Agree - Gell-Mann amnesia sums up my experience with trying to get ChatGPT to be useful for a professional context so far. It is weak on accuracy and details.
The speed issue is the #1 factor stopping me from trying audiobooks. A book might take me 4-8 hours to read but the internet tells me audio is 2-3x slower. I have a lot of other prejudices against audiobooks (flipping / skimming less easy, less focus on the task etc) but that's the main one.
Seconded - I'd like to see more of this angle of analysis too. I assume the reason why the 'soft take-off' is underdiscussed is that tech people a) pay more attention to the news on AI, and b) see the future of this stuff viscerally and the endgame is what looms. I think that's not wrong, because the endgame is indeed transformative. But how we get there and how quickly it happens is a completely open question.
I work in the AEC industry (Architecture, Engineering, Construction) - 90%+ of people have zero idea about recent advances in AI. But on the other hand, should they be personally worried about their employment prospects in the next decade? I feel like lots of LW-type people would say "Yes!" - I can only speak personally, but it's really hard for me to see it happening. If only for the fact that doing anything in meatspace takes a long time. There are plenty of great 'digital' solutions to problems in this industry that have been around for 10+ years and have still made no headway. I know AGI is different, but it's worth mentioning how slow things can be, and how much of a grinding bureaucracy many industries are.
The other way I think about it is that ultimately human concerns (politics, agency etc) underpin all economic activity, and there will be massive political and bureaucratic opposition to extreme levels of economic 'disruption' (in the negative sense of mass unemployment etc). I foresee active responses from the populace and governments shaping the path this takes to a significant degree (eg. increases in labour force protectionism). Not so much that capitalism just takes to AI like a duck to water, governments let it happen, and 99% of people end up in a terrafoam box in a few short years.
I can anecdotally report that when I started consistently getting up immediately upon my alarm going off the subjective feeling of the first 5-10 minutes was far superior and I didn't feel much tiredness even with a relatively short night of sleep. I started doing this through setting my alarm to the maximum latest time possible and still allow me to get to work on time, and then noticed how much better I felt while doing this (previously I was a chronic snooze-button masher and felt pretty groggy waking up).
I have noticed in the WFH/office phases of the past 2 years the effect has persisted - a worse subjective waking up experience when WFH. I think it's because without the pressure of needing to be at work, I don't develop an automatic routine of simply getting up unthinkingly when my alarm goes off.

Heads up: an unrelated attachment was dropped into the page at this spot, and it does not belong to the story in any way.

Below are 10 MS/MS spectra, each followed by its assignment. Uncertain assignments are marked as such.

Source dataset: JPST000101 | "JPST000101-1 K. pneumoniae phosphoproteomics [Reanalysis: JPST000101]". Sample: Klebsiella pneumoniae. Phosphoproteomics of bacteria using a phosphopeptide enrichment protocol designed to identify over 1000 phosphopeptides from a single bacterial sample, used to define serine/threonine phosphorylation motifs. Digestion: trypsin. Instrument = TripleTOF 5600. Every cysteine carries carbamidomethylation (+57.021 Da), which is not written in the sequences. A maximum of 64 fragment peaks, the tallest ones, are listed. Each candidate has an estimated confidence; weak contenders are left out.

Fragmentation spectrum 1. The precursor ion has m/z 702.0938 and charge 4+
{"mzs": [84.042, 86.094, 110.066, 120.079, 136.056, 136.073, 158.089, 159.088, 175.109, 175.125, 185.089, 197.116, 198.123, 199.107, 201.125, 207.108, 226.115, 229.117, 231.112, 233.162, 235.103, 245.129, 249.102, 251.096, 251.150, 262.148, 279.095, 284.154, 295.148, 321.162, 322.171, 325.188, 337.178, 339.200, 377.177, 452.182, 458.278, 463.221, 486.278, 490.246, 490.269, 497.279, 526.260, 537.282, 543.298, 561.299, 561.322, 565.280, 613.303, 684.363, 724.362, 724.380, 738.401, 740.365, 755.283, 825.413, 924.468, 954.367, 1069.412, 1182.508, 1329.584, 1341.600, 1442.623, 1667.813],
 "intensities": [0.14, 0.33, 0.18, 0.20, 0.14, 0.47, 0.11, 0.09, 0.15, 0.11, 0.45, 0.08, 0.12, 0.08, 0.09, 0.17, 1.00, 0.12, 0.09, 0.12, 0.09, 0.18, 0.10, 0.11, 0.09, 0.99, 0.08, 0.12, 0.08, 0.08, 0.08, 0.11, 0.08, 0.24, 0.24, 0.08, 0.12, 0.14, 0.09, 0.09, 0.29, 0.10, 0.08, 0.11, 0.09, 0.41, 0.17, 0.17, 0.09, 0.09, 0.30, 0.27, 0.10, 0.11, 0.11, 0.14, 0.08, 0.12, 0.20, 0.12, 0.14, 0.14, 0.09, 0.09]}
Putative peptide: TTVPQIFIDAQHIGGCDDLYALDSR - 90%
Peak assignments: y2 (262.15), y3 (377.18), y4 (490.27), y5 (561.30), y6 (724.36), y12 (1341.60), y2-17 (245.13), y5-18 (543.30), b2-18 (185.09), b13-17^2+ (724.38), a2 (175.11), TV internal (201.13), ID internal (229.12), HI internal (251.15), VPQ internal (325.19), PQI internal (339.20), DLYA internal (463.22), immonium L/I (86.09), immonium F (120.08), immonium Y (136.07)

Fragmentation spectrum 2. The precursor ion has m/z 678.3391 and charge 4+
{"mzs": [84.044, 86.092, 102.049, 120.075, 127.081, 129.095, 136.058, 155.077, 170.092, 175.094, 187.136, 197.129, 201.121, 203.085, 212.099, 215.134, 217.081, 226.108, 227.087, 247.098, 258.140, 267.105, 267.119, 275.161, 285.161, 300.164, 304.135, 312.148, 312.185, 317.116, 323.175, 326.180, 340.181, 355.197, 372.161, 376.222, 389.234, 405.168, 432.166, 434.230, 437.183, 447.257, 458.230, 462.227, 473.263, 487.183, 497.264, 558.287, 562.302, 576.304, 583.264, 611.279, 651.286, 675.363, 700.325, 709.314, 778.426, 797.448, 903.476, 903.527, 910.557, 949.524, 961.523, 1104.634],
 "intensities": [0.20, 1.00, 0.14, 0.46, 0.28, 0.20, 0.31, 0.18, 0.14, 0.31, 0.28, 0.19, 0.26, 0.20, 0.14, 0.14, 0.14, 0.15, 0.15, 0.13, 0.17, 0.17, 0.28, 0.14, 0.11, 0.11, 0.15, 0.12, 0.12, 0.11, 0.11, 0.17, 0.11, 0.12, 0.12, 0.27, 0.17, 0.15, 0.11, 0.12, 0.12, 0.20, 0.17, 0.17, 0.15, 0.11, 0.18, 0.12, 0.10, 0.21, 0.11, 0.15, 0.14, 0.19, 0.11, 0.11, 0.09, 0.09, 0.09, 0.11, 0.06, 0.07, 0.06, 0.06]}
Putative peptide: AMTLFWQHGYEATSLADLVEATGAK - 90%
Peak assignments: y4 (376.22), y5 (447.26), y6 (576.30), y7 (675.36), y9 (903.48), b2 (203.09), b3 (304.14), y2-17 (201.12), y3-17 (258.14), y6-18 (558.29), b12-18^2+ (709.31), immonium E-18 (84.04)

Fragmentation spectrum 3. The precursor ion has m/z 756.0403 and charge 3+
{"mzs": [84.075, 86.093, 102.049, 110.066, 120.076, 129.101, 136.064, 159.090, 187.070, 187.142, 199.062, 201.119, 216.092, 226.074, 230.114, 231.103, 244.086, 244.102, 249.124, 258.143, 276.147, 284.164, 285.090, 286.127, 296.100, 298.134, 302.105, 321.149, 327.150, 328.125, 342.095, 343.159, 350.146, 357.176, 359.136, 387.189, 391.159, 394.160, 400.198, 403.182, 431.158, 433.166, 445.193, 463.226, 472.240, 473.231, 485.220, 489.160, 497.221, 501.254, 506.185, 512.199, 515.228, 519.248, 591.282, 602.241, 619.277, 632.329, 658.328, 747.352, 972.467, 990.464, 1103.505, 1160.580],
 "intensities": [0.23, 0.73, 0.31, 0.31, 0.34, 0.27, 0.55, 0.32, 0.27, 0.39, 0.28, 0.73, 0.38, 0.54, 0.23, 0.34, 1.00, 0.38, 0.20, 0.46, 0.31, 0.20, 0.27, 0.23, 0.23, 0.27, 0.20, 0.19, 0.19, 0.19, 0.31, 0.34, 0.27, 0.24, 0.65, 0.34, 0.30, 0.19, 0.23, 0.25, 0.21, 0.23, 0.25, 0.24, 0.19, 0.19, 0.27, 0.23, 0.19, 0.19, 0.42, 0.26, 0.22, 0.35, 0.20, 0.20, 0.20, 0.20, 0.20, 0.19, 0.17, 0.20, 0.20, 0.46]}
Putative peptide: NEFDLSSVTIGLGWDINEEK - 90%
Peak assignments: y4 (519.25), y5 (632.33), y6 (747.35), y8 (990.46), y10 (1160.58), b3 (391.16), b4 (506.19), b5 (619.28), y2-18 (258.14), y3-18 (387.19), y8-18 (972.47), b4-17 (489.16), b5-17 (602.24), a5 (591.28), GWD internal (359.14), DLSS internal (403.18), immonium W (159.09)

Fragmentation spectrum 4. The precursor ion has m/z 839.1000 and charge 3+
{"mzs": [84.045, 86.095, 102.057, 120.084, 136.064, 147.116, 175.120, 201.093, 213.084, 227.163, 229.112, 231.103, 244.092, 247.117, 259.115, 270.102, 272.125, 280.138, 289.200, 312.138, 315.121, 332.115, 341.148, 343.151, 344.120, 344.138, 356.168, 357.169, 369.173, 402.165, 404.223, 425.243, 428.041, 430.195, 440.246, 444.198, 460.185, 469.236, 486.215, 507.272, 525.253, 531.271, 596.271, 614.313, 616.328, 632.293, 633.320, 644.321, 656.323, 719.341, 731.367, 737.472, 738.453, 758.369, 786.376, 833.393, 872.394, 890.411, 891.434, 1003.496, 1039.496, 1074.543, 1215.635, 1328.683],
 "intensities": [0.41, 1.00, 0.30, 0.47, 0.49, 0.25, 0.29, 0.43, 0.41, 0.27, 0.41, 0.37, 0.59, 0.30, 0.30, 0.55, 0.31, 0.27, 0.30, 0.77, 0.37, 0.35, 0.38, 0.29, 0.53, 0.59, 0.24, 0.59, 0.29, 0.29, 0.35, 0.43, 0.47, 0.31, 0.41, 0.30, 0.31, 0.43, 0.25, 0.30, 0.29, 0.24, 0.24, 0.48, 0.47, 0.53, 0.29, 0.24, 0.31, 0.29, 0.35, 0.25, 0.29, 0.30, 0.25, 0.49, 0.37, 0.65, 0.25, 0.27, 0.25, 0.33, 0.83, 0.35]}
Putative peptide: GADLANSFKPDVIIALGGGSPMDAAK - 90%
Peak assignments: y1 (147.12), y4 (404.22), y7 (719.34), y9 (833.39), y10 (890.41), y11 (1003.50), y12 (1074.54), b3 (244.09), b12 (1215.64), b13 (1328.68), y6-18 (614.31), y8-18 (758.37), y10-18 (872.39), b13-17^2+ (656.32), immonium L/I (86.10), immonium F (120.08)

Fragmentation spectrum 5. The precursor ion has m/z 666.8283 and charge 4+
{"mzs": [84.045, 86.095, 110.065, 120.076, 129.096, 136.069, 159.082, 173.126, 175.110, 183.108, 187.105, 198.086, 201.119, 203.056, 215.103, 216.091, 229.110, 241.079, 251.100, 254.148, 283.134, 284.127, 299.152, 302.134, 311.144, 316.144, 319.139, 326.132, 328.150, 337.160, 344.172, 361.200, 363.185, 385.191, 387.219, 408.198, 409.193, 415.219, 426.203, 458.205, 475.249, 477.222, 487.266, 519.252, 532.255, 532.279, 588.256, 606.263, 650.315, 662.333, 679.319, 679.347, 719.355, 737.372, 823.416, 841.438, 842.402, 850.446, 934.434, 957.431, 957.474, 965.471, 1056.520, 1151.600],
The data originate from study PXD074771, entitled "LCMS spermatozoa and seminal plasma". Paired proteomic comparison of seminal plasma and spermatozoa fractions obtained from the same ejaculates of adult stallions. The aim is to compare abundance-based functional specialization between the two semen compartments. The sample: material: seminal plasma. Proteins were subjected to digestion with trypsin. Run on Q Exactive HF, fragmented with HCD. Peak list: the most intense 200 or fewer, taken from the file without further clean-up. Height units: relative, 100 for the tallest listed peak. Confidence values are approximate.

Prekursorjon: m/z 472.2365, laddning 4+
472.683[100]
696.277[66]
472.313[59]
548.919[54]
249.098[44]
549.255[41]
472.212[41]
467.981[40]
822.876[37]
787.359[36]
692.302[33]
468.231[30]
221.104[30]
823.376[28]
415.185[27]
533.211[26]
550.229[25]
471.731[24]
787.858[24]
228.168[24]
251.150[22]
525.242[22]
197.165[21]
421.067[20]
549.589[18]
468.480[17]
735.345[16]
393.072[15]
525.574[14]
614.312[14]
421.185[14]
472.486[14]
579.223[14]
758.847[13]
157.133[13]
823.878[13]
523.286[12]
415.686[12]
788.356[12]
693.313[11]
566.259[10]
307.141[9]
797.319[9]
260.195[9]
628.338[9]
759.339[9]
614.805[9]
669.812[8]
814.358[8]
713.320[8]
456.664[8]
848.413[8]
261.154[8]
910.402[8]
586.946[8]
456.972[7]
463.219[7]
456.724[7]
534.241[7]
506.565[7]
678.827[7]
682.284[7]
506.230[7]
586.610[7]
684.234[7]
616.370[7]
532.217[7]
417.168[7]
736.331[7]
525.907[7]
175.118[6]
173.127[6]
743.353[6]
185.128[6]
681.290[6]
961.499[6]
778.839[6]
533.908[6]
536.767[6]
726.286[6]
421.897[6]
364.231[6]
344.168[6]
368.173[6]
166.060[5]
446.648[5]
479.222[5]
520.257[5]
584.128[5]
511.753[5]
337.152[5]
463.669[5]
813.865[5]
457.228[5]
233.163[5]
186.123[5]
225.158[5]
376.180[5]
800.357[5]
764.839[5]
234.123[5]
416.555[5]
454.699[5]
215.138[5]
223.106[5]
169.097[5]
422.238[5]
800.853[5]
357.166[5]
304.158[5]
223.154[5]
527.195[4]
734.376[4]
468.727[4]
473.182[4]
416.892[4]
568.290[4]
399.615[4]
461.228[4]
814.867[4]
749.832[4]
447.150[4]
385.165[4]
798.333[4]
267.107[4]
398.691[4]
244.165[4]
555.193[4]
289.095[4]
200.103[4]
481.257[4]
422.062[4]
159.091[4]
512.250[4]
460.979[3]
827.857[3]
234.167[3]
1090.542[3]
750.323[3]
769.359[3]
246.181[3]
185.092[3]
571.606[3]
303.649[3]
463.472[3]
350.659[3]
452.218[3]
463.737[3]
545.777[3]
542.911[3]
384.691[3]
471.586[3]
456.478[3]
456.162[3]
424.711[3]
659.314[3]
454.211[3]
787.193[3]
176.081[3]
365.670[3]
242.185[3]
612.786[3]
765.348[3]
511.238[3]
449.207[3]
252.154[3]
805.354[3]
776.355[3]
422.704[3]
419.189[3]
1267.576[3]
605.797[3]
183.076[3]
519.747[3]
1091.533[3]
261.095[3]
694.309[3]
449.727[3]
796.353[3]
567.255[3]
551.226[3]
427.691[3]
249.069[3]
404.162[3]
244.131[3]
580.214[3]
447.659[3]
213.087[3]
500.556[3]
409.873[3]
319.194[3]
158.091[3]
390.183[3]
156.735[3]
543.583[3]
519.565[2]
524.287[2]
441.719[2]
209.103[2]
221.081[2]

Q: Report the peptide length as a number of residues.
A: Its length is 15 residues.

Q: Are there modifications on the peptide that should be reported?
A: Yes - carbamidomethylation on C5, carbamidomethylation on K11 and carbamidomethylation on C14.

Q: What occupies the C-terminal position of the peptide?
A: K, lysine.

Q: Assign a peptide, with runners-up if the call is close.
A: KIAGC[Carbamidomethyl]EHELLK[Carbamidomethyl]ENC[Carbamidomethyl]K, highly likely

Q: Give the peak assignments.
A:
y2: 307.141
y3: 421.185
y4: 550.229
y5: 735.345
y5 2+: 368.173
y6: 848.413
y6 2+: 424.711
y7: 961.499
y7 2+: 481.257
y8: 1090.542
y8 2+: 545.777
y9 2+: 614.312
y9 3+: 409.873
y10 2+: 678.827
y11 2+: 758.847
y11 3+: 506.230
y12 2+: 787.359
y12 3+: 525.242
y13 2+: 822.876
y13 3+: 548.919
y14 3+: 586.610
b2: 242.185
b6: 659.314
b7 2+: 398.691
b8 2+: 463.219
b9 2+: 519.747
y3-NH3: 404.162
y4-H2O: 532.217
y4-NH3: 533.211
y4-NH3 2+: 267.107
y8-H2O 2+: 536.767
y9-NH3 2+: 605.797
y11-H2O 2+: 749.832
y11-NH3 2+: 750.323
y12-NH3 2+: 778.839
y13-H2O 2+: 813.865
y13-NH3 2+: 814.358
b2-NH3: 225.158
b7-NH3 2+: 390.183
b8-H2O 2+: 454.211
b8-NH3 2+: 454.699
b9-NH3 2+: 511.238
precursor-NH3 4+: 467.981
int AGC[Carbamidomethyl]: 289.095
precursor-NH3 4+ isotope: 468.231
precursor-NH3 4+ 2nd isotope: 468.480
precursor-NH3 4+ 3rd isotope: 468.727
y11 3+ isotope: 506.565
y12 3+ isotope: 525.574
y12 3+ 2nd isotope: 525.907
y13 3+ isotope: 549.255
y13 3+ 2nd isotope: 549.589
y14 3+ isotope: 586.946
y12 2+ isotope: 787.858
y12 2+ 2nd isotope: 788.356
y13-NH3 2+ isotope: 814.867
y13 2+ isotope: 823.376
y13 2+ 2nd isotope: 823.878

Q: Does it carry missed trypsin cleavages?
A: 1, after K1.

I think part of this is related to how good your internal biological clock is. I'm the type of person that will wake up pretty consistently a few minutes before an alarm goes off anyway (sometimes even when the alarm is not my usual time, such as for a flight). Maybe the 'get up immediately' approach wouldn't work as well if this isn't you.
So I looked into this, and the 'refine win condition' seems to be an actual technique that some of the best 3pt shooters do employ! I looked up some interviews with some of the best basketball shooters (Steph Curry and Ray Allen) and they mention playing little games with themselves while practice. They will do things such a define win condition as a swish instead of just making the shot, or employing some particular type of rhythm or footwork, or slightly altering the angle of their shot.
But on the other hand, they also mention plenty of repetitive drilling, and watching the available footage of them practicing, it is hard to see a 'stop after win' approach in action. There are videos of Steph Curry practicing with a coach who passes him the ball - it looks pretty repetitive to me (although maybe he's playing some mental games with himself that are hard to pick up?).
Thanks for the post - skill acquisition does seem like an area lacking attention from the rationalist community in general.
I wonder if these learnings would apply to sports. "Stop after win" doesn't seem like a productive idea if you are trying to get better at, say, shooting a 3pt shot in basketball - the traditional approach is "reps reps reps". Thoughts?
Ctrl+F "CFR" & "IFR" = 0 results. Apologies if you used different terminology here but I feel it is worth pointing out that CFR has cratered in many nations, even those with high case counts and high testing rates. The old assumption of ~.5-1% IFR seems to be thoroughly passed its use-by date. For highly vaxed populations current IFR is probably sub 0.1% overall, with the same qualifiers about age/morbidity profile etc.
Particularly of interest is Australia, which could be said to have had a lot of 'dry tinder' given the lack of pre-omicron deaths overall, and experienced a fairly high case peak recently - but Australia's rolling CFR is .06% as of today.
New variants notwithstanding, surely it is fair to say 'it's over' (actually for real this time).
Apparently the issue was subject to a quite a bit of activist opposition anyway - but the timing is suspicious, especially since the Serbian PM was personally involving herself in the issue.
I don't like listening to Rogan, but I do like hearing him translated into rationalist-speak.
Four, he has uniquely powerful ideas about how to do project management well...
I am interested in this. Any suggestions for posts that focus on project management specifically?